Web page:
To understand the shift, first let’s have a look at how the global gold market operated before March 23, when things still ran smoothly…
Three elements cause physical delivery on the COMEX to have reached record highs this year: strong demand for futures in New York, a persisting spread between the price of futures in New York versus spot gold in London, and arbitrage.
Physical delivery on the largest gold futures exchange in the world, the COMEX in New York, has reached all time highs this year. In June more than 170 tonnes were physically delivered (5.5 million ounces). Usually, delivery is “neglectable.” What has changed?
An important change in the global gold market occurred on March 23, 2020. On that day the price of gold futures in New York started drifting higher than the price for spot gold in London. Ever since, the spread has persisted, though it continuously widens and narrows. The reason for this disturbance in the market can be read in my previous article “What Caused the New York vs. London Gold Price Spread and Why it Persists.”
To understand the shift in deliveries, first let’s have a look at how the global gold market operated before March 23, when things still ran smoothly.
The Global Gold Market Before March 23, 2020
The world’s most dominant gold spot market is the London Bullion Market, where mostly “loco London” gold is traded. Meaning the metal is physically settled within the environs of the M25 London Orbital Motorway. The most dominant gold futures market is located in New York, where metal can be physically delivered within a 150-mile radius of the City of New York.
Before March 23, the price in London (spot) and the price in New York (near month futures contract) always traded in tight lockstep because of arbitrage. If, for example, the futures price would trade above spot, arbitragers would “buy spot and sell futures” until the spread was closed. Arbitragers would hold their positions—long spot, short futures—until maturity of the futures contract, because at expiry the price of the futures contract was guaranteed to converge with the spot price. In this example we can see that strong demand in New York would be translated into spot buying in London.
Worth noting is that when a futures trader rolled its position into the next month, and his initial futures buying was translated into spot buying in London by an arbitrager, on a systemic level the arbitrager would roll its position as well.
Of course, the opposite happened as well. When futures traded below spot, arbitragers would “buy futures and sell spot” until the spread was closed.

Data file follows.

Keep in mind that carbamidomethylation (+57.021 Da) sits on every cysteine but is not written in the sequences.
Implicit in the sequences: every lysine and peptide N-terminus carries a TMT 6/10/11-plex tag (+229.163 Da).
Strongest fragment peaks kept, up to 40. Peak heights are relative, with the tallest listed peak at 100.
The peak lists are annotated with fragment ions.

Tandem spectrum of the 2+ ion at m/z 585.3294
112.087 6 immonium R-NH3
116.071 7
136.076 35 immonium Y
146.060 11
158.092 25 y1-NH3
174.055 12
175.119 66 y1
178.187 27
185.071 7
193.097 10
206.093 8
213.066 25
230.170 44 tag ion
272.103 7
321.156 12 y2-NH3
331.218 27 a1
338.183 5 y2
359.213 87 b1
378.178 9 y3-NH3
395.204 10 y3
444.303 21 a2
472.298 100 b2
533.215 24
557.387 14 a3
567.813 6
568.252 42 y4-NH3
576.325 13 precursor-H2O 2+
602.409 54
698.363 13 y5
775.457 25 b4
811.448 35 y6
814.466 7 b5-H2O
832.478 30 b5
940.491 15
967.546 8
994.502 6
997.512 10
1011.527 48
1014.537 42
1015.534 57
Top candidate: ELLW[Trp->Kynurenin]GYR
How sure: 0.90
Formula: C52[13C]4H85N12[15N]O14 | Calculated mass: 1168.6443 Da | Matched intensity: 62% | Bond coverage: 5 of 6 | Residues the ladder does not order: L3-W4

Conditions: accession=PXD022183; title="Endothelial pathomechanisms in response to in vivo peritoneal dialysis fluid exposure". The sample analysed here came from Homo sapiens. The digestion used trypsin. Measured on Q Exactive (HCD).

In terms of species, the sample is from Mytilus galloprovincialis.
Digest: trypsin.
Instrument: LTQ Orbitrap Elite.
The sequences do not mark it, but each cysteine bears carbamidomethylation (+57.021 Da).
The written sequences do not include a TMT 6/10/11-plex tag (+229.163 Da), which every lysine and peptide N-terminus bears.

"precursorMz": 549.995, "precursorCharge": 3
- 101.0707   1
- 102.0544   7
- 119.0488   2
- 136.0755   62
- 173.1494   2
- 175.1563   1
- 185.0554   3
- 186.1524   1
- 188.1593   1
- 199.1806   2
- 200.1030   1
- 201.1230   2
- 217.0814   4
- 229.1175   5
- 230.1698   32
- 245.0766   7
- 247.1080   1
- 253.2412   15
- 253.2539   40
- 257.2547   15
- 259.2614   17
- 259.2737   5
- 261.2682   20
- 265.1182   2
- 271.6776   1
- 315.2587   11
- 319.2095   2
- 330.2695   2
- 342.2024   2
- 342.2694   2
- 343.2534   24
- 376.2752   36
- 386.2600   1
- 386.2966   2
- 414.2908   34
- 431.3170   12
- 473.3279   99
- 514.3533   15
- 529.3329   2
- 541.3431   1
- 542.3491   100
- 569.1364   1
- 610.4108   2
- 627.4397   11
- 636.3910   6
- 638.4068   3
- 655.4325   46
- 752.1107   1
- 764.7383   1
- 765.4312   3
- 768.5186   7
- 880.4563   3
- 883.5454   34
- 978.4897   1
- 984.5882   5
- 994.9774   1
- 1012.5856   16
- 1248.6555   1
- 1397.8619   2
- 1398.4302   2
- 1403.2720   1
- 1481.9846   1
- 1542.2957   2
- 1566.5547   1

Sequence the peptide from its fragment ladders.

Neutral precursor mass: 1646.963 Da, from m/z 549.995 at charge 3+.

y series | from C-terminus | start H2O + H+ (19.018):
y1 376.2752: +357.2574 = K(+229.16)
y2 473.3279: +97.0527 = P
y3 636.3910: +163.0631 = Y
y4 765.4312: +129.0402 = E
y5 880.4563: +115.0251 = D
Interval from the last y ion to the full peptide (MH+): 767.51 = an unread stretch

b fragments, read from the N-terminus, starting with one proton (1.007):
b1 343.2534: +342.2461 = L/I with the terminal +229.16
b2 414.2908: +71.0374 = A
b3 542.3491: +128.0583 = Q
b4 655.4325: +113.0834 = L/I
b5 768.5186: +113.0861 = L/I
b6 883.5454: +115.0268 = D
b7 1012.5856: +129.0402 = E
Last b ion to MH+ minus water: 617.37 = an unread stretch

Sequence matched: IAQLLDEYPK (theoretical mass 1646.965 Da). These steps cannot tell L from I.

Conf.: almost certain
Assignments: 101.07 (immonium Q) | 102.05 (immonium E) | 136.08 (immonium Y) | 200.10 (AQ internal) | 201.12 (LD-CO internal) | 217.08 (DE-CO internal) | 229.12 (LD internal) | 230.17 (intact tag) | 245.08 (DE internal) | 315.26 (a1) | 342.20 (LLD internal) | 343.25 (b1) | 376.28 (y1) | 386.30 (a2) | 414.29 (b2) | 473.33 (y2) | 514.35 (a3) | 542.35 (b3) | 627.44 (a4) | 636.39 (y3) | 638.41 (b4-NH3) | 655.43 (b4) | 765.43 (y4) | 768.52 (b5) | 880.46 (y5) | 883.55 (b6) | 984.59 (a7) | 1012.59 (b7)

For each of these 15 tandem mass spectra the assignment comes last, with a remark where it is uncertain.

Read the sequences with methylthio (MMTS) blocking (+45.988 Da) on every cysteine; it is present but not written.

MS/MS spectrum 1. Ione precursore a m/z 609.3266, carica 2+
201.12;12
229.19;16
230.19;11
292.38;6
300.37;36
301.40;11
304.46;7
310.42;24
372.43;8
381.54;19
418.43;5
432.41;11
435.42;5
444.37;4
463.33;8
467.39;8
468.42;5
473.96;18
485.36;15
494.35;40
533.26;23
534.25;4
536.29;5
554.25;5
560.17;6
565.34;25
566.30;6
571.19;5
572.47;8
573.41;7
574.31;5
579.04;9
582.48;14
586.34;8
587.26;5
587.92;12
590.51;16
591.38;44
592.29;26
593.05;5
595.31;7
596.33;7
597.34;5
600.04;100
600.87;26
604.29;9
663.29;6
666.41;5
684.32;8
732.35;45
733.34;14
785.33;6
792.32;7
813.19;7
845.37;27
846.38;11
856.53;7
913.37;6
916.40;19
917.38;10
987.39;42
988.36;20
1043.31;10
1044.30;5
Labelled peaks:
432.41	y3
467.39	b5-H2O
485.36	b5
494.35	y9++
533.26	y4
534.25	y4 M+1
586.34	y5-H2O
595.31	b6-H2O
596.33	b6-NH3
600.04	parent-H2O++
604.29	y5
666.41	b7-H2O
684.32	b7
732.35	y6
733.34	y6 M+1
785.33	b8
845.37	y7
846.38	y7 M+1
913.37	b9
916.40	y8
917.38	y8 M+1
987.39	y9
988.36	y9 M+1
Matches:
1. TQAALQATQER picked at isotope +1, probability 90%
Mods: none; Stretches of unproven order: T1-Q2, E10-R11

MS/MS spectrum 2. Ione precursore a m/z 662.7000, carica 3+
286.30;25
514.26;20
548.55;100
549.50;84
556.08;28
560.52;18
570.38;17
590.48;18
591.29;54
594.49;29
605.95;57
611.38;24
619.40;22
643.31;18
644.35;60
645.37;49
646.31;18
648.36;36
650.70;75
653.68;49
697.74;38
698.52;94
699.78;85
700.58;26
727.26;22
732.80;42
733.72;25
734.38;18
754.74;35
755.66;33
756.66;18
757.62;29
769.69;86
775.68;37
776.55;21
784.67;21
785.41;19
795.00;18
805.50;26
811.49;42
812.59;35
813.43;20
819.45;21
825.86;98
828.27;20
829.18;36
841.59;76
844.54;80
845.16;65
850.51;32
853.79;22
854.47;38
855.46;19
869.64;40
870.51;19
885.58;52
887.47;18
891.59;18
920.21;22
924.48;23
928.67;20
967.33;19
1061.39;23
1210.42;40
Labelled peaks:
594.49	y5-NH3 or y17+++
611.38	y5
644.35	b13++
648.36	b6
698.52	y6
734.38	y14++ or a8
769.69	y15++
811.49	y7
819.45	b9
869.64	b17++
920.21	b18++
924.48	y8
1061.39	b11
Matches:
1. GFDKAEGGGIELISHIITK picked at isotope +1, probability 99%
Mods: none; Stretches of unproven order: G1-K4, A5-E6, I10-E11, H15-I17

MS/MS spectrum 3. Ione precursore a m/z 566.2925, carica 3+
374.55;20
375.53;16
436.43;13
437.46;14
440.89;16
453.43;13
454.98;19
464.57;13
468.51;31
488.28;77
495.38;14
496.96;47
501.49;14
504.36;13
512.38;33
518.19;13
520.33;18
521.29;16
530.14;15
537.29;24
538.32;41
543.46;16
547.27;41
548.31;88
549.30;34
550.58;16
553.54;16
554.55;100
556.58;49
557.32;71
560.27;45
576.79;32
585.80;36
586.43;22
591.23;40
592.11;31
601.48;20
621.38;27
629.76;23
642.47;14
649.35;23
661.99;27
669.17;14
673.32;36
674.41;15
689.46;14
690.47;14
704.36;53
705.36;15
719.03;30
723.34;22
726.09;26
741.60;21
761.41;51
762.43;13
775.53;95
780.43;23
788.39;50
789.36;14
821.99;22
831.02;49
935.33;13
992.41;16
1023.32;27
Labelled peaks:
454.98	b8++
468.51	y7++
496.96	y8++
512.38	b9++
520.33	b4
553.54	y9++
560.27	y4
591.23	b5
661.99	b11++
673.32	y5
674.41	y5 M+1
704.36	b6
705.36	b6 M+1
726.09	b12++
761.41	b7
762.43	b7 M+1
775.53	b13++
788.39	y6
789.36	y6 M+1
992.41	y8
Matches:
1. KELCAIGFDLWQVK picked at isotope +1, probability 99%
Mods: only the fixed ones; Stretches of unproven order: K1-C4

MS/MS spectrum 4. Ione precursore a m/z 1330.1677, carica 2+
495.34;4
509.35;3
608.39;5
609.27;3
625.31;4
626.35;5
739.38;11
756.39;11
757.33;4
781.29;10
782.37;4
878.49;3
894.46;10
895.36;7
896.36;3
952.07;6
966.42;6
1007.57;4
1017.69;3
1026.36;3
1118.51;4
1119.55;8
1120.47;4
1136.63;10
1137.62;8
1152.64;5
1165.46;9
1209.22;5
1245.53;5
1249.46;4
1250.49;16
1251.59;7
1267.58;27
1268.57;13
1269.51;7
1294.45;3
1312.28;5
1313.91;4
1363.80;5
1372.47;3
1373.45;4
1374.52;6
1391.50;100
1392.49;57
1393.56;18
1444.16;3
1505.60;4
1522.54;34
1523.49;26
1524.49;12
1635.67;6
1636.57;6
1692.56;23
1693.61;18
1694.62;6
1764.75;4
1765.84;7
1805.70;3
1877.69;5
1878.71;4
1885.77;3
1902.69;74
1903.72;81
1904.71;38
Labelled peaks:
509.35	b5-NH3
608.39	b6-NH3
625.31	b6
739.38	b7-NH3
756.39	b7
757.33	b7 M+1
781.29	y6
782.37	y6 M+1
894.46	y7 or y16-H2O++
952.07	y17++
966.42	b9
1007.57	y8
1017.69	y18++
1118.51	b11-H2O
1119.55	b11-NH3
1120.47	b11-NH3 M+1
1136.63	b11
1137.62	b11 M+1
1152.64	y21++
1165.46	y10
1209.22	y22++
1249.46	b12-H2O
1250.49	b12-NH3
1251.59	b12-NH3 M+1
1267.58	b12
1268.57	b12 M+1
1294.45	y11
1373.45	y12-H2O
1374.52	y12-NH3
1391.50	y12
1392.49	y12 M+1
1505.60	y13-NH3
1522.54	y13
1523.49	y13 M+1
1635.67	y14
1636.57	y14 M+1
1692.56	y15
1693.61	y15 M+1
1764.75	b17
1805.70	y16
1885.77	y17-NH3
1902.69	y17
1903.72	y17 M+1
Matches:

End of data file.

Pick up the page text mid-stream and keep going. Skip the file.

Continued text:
So far, a simplified version of the market before March 23.
The Global Gold Market After March 23, 2020
Since March 23 of this year, futures have persistently been trading above spot, though the spread isn’t constant. As a result, arbitragers aren’t assured the futures price in New York will converge with the spot price in London. An arbitrage trade as described above, through a position in both markets, incurs risk.
What arbitragers currently do to profit from the spread is buy spot, sell futures, fly the metal to New York, and physically deliver the gold. This is how the profit is locked in. If the spread between spot and futures is $40 per ounce, the arbitrager’s profit is $40 minus costs for transport, insurance, storage, etc.
Now you can see why the persistent spread between New York and London has increased physical delivery on the COMEX through arbitrage.
Physical delivery on the COMEX is elevated because of the current unusual situation in the global gold market. The gold delivered in New York has been imported from spot markets such as Singapore, Switzerland and Australia. U.S. imports directly from the U.K. are rare, because in London 400-ounce bars are traded and the main futures contract in New York requires smaller bars for delivery.
If anything, when gold futures trade higher than spot, the futures market pulls the price of gold upward.— Jan Nieuwenhuijs (@JanGold_) April 22, 2020
You might wonder who takes delivery from arbitragers that make delivery on the COMEX. Possibly, these are arbitragers, too. In the chart below you can see the spread between the “near month futures contract” and the “next near month futures contract.” This spread has also blown out on March 23. Arbitragers can buy the near month, and sell the next near month for a higher price. Subsequently, they take delivery of the near dated contract and make delivery of the further dated contract.
At the time of writing the near month (August) is trading at $1,849.8 dollars, while the next active month (October) trades at $1,860.5 dollars. Arbitragers can buy long August and sell short October to collect $10.7 dollars per ounce.
One reason I can think of why the spreads persist, is because bullion banks are currently less active on the COMEX. Previously, bullion banks—having access to cheap funding—often performed the arbitrage trades.
All charts provided by goldchartsrus.com.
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